# Why Invest in a Homeschool Lab?

I get it. I have purchased a lab piecemeal, and every piece we invest in here at Insanitek makes me cringe. The price tag can be more than a bit stressful. But there is a secret in science that most people don’t know:

Much of what we use is often cobbled together or have a secondary use.

Seriously, I used regular kitchen spoons for scoops in grad school. It helped that they were much more effective at scooping than the other options. As an undergrad I cobbled together a vacuum system out of stuff you can find at a hardware store. It worked beautifully.

Really, the only gear I’ve ever had to use that we couldn’t outsource, rent, or find a secondary (or more) functions for are some of the super specialised chemicals.

#### And frankly, you won’t need those in a homeschool lab. If you do, you should totally be searching for a job in a research field. (See us for independent options.) The fact that there are no unitaskers in a lab makes it even more logical to invest in your lab.

But the other reason? A quality, well rounded education. Science is more than just facts. It allows for exploration of the world around us, practice in the use of logic, math, and even arts. It gives us all a chance to communicate different things about our world in both depth and breadth.

Yeah, this is a broad, sweeping statement, but bear with me on this. Let’s break down logic and creativity first because it applies to finding lab gear.

Let’s say the directions in a kit say you need a beaker, but you don’t have one. Ask yourself: What function does this beaker need to serve?

If the answer is something along the lines of boil the reagent and be easy to pour, then you can probably substitute in any glass measuring cup. If the answer is a place to collect ingredients to stir, then you could probably also use a measuring cup.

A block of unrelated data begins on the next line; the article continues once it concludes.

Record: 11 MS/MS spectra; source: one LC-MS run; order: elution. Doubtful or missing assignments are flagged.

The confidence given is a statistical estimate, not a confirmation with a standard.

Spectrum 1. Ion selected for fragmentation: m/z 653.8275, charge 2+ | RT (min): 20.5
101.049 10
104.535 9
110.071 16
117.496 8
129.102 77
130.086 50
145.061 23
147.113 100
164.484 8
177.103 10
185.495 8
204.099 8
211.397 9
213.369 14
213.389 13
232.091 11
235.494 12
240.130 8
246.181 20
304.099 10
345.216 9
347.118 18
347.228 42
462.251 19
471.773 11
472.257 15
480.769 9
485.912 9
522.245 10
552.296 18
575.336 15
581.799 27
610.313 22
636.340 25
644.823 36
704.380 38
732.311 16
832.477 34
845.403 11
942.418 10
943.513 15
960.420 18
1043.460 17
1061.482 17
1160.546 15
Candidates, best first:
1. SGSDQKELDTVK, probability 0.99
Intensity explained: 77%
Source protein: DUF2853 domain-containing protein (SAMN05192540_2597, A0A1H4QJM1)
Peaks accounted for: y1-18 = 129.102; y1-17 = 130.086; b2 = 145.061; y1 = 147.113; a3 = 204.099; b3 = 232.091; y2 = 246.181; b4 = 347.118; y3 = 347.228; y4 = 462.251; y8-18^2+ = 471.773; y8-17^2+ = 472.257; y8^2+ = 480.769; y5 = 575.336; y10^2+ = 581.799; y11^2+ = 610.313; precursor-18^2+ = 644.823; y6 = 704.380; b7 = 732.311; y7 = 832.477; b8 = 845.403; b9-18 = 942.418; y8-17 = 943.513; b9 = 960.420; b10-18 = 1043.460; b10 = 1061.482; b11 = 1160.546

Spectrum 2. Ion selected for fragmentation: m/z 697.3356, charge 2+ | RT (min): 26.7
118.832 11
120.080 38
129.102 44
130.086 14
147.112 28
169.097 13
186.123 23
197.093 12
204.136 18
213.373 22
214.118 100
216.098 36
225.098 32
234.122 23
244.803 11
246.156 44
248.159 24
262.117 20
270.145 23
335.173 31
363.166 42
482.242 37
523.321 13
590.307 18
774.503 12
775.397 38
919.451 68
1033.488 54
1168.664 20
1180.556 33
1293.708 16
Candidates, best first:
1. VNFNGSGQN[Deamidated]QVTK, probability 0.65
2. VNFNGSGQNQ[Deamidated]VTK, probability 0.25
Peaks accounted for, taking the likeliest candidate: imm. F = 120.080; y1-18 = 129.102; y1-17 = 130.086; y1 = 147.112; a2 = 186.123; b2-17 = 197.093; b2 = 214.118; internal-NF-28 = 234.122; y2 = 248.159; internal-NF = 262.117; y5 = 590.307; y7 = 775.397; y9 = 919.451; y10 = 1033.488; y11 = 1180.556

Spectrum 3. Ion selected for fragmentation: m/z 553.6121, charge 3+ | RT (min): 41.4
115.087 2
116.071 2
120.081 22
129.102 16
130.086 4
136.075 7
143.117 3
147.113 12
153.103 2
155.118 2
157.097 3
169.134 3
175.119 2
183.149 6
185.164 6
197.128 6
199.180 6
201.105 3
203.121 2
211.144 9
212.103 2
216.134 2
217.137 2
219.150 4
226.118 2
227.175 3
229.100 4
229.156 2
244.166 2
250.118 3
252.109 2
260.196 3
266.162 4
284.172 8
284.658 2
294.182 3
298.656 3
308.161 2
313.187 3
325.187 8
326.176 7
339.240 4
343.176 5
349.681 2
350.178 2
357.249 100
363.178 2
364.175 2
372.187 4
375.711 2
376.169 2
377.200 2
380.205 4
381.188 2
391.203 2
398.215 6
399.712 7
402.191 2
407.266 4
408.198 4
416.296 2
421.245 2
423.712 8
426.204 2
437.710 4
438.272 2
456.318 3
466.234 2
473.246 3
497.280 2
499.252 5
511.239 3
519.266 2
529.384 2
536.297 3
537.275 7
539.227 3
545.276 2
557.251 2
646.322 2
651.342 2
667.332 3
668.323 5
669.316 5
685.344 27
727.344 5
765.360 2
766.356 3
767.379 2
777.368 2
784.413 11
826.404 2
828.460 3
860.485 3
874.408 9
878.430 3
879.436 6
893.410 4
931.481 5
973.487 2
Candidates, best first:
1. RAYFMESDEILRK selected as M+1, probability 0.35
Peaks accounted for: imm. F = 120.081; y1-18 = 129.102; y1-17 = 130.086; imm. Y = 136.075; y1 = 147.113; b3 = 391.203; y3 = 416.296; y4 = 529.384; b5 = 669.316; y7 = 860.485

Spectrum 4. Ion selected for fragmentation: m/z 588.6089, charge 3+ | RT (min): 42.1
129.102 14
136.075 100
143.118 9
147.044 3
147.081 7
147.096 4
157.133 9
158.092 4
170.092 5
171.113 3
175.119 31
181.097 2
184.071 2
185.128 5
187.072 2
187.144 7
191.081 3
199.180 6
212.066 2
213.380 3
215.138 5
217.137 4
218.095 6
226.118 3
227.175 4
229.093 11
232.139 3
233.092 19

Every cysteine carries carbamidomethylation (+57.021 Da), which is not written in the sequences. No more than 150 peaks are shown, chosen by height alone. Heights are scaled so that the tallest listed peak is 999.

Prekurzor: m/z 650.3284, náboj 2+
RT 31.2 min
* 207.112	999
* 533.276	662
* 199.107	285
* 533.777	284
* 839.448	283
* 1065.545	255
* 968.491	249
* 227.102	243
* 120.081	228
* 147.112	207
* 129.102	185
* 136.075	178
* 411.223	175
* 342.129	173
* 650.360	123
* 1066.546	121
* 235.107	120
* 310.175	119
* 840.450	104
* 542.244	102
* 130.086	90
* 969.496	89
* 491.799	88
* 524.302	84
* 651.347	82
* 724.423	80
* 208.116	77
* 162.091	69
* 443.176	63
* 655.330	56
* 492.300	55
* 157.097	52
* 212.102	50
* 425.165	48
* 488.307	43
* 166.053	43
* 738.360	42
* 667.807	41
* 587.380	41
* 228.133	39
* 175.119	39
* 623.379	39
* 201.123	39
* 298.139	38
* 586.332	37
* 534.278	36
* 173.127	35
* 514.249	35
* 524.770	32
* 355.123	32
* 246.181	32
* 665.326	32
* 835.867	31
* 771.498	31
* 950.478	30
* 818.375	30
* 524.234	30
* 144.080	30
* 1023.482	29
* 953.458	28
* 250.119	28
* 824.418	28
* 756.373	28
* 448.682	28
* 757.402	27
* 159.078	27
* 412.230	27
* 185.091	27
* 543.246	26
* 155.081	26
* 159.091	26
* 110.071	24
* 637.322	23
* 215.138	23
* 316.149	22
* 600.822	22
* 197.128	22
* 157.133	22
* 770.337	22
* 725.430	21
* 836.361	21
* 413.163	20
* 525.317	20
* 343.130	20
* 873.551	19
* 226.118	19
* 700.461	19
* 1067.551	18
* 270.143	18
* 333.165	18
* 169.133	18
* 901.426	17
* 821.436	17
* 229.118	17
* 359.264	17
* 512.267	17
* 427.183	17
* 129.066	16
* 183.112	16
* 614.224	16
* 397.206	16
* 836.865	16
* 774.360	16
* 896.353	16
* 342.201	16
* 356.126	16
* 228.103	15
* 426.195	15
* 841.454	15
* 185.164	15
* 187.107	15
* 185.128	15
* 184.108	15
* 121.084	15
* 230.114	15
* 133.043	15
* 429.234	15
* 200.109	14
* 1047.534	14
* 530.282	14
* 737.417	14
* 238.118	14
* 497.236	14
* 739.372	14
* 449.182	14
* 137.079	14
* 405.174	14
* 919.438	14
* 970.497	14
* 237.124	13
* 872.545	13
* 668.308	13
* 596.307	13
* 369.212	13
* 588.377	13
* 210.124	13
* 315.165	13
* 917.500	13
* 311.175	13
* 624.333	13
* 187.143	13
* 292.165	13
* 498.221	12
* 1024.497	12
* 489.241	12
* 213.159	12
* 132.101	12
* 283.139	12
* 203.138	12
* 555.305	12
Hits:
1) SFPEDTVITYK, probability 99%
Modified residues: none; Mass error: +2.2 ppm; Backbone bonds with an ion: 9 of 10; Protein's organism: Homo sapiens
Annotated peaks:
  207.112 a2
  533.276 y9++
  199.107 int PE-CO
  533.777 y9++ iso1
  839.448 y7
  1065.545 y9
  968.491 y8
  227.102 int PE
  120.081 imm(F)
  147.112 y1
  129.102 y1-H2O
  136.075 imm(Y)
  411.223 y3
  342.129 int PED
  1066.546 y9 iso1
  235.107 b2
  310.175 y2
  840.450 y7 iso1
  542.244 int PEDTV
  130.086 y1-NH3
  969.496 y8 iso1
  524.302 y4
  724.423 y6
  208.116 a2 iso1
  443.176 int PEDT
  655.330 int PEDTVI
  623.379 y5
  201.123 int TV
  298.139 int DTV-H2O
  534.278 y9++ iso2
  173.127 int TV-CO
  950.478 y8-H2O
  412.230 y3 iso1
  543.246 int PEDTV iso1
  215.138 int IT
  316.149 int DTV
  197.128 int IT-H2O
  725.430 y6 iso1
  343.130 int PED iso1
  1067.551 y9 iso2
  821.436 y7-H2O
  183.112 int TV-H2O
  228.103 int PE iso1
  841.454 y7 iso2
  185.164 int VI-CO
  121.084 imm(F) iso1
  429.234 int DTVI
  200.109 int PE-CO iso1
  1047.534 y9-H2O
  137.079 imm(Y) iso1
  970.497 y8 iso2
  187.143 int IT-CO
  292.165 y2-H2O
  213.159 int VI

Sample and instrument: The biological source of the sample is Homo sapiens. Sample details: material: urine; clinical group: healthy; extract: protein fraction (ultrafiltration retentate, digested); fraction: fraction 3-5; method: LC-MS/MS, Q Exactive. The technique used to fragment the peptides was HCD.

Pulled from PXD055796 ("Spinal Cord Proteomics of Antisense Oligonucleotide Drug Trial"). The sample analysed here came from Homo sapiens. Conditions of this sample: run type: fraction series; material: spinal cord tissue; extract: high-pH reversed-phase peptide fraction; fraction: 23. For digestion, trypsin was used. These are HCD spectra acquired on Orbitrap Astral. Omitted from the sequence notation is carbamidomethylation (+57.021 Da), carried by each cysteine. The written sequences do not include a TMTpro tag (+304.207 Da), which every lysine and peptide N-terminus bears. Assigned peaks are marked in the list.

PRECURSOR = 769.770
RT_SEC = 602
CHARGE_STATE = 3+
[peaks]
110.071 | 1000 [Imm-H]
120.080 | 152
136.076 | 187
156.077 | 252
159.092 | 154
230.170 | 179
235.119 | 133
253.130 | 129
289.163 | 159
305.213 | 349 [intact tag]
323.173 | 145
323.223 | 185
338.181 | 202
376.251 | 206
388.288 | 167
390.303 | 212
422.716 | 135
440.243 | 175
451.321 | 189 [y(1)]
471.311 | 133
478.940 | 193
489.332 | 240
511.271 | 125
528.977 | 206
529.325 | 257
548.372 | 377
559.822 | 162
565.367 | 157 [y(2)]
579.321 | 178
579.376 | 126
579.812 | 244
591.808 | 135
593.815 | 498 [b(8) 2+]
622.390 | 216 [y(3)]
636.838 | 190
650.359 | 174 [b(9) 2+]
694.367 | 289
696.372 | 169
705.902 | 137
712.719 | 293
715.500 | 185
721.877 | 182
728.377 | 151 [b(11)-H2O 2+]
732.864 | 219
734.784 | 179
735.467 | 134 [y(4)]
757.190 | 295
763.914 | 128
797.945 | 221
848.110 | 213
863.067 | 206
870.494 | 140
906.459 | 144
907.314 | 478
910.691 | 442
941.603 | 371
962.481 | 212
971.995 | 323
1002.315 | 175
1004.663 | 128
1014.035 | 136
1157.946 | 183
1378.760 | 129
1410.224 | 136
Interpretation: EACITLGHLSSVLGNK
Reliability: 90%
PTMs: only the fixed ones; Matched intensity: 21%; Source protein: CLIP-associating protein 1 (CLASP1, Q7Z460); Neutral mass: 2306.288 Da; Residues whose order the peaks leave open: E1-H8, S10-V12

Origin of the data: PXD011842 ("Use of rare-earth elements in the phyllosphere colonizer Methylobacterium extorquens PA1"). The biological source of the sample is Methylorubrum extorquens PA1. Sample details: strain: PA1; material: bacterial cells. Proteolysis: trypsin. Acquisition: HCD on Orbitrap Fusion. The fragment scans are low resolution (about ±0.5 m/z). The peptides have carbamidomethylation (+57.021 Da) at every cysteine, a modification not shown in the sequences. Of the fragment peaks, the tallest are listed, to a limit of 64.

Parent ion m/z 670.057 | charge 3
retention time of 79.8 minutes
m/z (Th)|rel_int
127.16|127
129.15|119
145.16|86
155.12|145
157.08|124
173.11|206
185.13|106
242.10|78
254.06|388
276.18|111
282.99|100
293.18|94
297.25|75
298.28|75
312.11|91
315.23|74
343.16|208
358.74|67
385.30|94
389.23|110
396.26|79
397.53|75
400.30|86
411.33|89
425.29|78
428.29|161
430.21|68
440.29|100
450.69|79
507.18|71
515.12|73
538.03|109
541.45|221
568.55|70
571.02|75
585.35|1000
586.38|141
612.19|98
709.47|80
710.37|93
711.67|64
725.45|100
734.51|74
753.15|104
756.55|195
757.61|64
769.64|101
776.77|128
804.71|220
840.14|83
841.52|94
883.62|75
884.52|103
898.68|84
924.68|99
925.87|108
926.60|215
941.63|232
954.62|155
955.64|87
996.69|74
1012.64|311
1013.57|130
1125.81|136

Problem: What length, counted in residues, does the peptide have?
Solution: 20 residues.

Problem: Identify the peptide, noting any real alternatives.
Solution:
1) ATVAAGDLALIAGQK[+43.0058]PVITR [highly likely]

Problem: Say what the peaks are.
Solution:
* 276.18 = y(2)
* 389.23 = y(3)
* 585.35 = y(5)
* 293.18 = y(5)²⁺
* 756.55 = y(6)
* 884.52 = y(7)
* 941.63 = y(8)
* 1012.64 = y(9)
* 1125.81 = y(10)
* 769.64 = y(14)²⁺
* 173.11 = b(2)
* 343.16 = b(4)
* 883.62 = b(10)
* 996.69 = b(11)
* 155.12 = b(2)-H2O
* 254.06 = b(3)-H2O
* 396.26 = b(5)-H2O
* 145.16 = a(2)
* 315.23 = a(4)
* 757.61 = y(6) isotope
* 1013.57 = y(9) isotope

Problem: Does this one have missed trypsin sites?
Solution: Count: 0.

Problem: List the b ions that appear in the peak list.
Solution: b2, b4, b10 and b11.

Let’s take that analysis a step further. Can you use any glass? What about a plastic container with a pour spout? Use logic and ask about the solutions you’re mixing. What will they react with? If nothing, then plastic may work. If there is a chance for etching, use glass.

I can’t tell you how many times I reach into the engineering supplies ─ and I’m a chemist. I had to make a shaker bed the other day because I was NOT going to spend hundreds of dollars on a device to shake samples. And, I wasn’t going to shake samples for 30+ minutes at a time to break up samples. So, I broke out some mechanical engineering skills and combined them with some rudimentary electronics skill to make a rather ugly shaker bed.

#### The more you learn, the more you can make. The more you make, the more you practise other specialties, such as math and electronics. The more you practise, the more you create art.

(If I tried, I probably could have made my shaker bed look a bit better, but I was rushed. There was delicious homemade Chinese food calling my name.)

See! Chances to use logic and explore the world and create art while being a scientist. That is well worth the effort to look into and investing in a homeschool lab. Thankfully you probably don’t need much to do so. Here are the things that we recommend investing in. (And yes, all of them are multitaskers.)

• Hotplate with mixing.